Now all roads lead to France and heavy is the tread
Of the living; but the dead returning lightly dance.
Edward Thomas, Roads

Monday, July 24, 2017

Ace Maker: The SE-5A

SE-5A at the USAF Museum

While flyers of the Sopwith Camel are credited in aggregate with the most victories associated with one aircraft design, the later arriving SE-5a (Scout Experimental 5, model A) of the Royal Aircraft Factory is considered by most experts, including our friend the late Javier Arango, to be a superior—certainly vastly more stable—fighter plane. Some of the greatest British ace of the war flew the aircraft and compile huge victory totals late in the war. Here are three legendary aces who flew the SE-5a.

 Capt. Albert Ball (1896–1917 [KIA])
44 victories
Was reluctant to give up his Nieuport 17 in favor of the new SE 5a
Within the period of three months over the Somme he accomplished his first 30 victories

Major Edward (Mick) Mannock (1887–1918 [KIA])
61 victories
Trained under McCudden
Scored 46 victories in the SE 5a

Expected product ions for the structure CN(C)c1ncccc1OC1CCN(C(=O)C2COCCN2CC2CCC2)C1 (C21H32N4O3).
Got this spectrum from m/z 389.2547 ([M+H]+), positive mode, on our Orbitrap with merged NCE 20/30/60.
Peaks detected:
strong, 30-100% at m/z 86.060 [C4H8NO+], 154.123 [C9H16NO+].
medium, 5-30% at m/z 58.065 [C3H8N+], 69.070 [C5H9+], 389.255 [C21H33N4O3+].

Won the Victoria Cross eight days before his death

Major James McCudden (1895–1918 [KIFA])
57 victories
By early April 1918 was the most decorated pilot in the RAF
Brother John (2nd Lt., MC; 8 victories; KIA, March 1918) also flew the SE 5a


  1. Was it flown by American Air Service pilots too??

  2. No. The Americans as the USAS flew French planes, Nieuports and SPADs.
    Some individual Americans serving with the British may have flown the odd SE 5a, but not as an American unit under U.S. command.

    1. USAS Squadron 25 was assigned to fly the SE5a. It received its aircraft in time to fly missions on only the last two days of the war.

    2. Good looking ship; what were its markings in the captioned photo?

  3. Over 250 USAS pilots served with the RFC in 1918. A 'Swede' Larsen flew with the 84 Sq under Billy Bishop and was credited with 8 kills all while flying the SE.5a. By late summer, 1918, many of the surviving USAS pilots were used to activate the 17 & 148 Aero Sqs. to support the Brit. Amiens/Somme offensive in eary Sept-they did not fly the SE.5 though.

  4. Bill Lambert, from Ironton, Ohio, flew the S.E.5a for No. 24 Squadron. He finished the war as the second greatest American ace to Rickenbacker. Check out Wilson's Bill Lambert: World War I Flying Ace.

  5. I have read that there were 600,000 Chinese laborers. I have a picture of an aero squadron, formally posed with the commander in the middle of the first row. In the background, like a pet dog, is a Chinese person, complete with conical hat.